Category Archives: war

North Korea, Nukes, and President Trump The Prudential and Moral Considerations of a Just War

BreakPoint: North Korea, Nukes, and President Trump
The Prudential and Moral Considerations of a Just War

by: John Stonestreet & G. Shane Morris

The war rhetoric between North Korea and the U.S. turned nuclear this week, literally. Thankfully, Christians have thought about these things before.

U.S. intelligence now believes that North Korea—currently under the rule of a despicable, evil, irrational dictatorship—has capability to mount a nuclear warhead on an intercontinental ballistic missile.

Kim Jong Un has said he’ll never give up his pursuit of nuclear weapons, and just this week, he threatened attacks on the U.S. mainland and the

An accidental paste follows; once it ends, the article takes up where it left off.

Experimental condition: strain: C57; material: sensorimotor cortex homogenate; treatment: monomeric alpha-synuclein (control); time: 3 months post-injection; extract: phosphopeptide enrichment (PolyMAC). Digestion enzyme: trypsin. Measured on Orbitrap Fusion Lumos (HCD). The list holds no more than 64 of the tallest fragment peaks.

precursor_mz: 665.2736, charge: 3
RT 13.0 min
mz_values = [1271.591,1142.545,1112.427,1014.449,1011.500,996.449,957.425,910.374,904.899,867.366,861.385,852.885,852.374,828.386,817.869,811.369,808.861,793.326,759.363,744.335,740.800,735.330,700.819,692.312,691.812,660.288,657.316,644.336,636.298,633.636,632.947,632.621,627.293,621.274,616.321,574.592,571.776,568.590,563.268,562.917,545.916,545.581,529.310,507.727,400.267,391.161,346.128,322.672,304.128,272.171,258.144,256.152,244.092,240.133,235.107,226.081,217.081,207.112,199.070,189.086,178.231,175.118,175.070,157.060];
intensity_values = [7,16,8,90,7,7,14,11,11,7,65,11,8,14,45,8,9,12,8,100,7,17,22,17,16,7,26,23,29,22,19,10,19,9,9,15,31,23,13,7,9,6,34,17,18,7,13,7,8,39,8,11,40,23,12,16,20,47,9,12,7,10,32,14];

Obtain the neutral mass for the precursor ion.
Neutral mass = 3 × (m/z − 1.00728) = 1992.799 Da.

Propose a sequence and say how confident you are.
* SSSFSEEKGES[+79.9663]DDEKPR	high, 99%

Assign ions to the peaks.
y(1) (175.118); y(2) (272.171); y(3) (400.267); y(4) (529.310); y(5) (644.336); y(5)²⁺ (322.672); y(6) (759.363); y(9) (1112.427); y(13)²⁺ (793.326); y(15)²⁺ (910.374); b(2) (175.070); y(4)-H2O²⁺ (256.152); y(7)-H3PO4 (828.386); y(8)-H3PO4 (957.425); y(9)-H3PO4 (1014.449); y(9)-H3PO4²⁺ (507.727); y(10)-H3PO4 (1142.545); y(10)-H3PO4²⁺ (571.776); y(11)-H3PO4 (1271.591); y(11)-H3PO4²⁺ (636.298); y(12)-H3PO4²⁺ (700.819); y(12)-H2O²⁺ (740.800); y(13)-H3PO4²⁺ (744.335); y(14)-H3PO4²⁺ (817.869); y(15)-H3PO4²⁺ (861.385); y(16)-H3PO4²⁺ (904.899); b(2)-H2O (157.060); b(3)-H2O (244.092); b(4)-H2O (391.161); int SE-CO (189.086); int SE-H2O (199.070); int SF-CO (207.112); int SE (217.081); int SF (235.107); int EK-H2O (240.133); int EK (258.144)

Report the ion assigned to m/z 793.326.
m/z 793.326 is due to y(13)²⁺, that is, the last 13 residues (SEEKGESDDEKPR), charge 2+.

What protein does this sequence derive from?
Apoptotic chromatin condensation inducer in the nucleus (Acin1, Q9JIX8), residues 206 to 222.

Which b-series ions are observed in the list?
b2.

U. S. territory of Guam.

In response, President Trump warned that if these threats continue, North Korea will face “fire and fury like the world has never seen.”

Rhetoric aside, the President does face a very grave dilemma: how to prevent North Korea from following through on its threats. The prudential and moral considerations here are colossal. He and our entire national security team need our prayers.

What he doesn’t need is bad advice. One evangelical advisor made headlines saying that the president had been anointed by God to “take out” Kim Jong Un by “by any means possible.”

“By any means possible” is a Machiavellian response, not a Christian one. And I know Chuck Colson would have said so too.

Chuck, a former Marine Captain and advisor to President Nixon, was no pacifist. But he was a disciplined Christian thinker who talked frequently about “just war theory.” He knew the rich wisdom about war from those who had gone before was an antidote to hyper-emotional reactionism.